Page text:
Employees rank respect as the #1 important leadership quality, and yet report that they don’t get it. It’s not difficult to show a little respect, — it’s what everyone wants and what everyone deserves. It can be as simple as saying hello. Making eye contact and saying hello let people know that they are seen and acknowledged – the foundation of respect.
Employees come to work to become someone better, to develop new skills, to make a contribution, and to connect and belong. They are looking for organizations that fulfill these needs and when met, are loyal and productive contributors. Employees will leave a company if they do not feel they can become their best self at work, that they are adding value, or if they do not perceive that they are valued. All they ask for is a little respect. (Do you have the song going through your mind yet?!)
Why is this so difficult?
- First, many managers are promoted for having good technical skills or longevity, often not because they demonstrate great leader qualities.
- Once promoted, managers often learn how to “manage”, but not how to “lead”.
- Perhaps managers aren’t clear that leading is important, what the values are, or how to implement those values in daily work interactions.
- Managers are often distracted, and focused on meeting production numbers, not aware of the need for human interaction and connections with employees.
- Many organizations still use rankings for performance evaluations, rewarding the “top 10%”. Some companies require forced rankings, which increases competition instead of collaboration among employees.
In an HBR interview, Dr. Kristie Rogers, Assistant Professor of Management at Marquette University, summarized what can be done to promote respect for all. Dr. Rogers described 2 types of respect that are of equal importance – owed and earned. Owed respect is the way that all individuals should be treated – with dignity and civility. Earned respect is recognizing achievements, including valued attributes.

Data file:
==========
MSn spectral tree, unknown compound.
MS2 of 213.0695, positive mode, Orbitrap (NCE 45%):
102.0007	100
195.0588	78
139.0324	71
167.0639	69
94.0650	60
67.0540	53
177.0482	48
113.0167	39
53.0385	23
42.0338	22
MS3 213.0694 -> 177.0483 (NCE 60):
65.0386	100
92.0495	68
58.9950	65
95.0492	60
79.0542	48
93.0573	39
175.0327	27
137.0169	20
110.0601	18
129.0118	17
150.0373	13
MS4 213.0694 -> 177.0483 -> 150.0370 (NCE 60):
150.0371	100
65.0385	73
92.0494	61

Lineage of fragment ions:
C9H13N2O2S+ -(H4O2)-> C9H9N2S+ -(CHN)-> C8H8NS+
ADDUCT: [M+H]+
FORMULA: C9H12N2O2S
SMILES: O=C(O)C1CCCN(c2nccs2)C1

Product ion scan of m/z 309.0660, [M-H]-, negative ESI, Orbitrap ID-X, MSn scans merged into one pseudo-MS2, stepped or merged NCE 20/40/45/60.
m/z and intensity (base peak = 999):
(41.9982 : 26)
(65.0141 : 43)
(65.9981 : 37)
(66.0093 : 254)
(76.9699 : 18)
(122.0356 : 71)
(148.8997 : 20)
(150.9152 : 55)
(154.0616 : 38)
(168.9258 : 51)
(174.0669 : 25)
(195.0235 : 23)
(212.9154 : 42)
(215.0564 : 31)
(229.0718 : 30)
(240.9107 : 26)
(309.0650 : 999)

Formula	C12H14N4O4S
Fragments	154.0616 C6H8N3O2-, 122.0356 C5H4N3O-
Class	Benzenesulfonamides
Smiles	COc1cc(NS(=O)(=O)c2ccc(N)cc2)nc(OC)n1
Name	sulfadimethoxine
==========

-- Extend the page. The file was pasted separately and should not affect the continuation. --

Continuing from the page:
Owed respect ensures that all realize a sense of connection and belonging, while earned respect is to reward and recognize. It is necessary to balance both types of respect. For example, too little emphasis on earned respect can result in lack of motivation and drive, but too much emphasis can result in competition.
Our research also indicates that feeling respected, valued, trusted, and listened to enhance well-being, not just collaboration and loyalty. Below are 12 tips for ensuring respect and well-being,
- Cultivate leaders and leadership development – Provide ‘leaderful’ training, emphasizing and providing learning and practice for desired leader qualities or attributes.
- Foster psychological safety, where employees feel safe, secure, that their voice and opinions matter, and that they are heard.
- Encourage personal connections and relationship building.
- Ensure that organization values are communicated and demonstrated.
- Promote civility and owed respect for each members of the organization.
- Never compromise owed respect – It is foundational and once lost is difficult to regain.
- Address and treat everyone as a professional.
- Communicate to each that he/she belongs and that their contributions are valued.
- Let all employees know that they are contributing to something meaningful and important.
- Ensure that all clearly know the goals and expectations.
- Reconsider how performance evaluations are conducted, especially if ranking is used.
- Recognize achievements and desired attributes – certainly performance success, but not just individual success –also collaborative efforts, and demonstrating attributes such as treating all with respect.
Building such a work environment not only results in a more loyal workforce with lower attrition, but also enhanced well-being, and a happier, more satisfied, and more productive workforce. What else would you add to the list? How have you ensured owed and earned respect? We would love to hear from you!
RIP Aretha, You won’t be forgotten! (Died on 8-16-18;Blog posted on 8-3-18)
Image courtesy of Ambro at FreeDigitalPhotos.net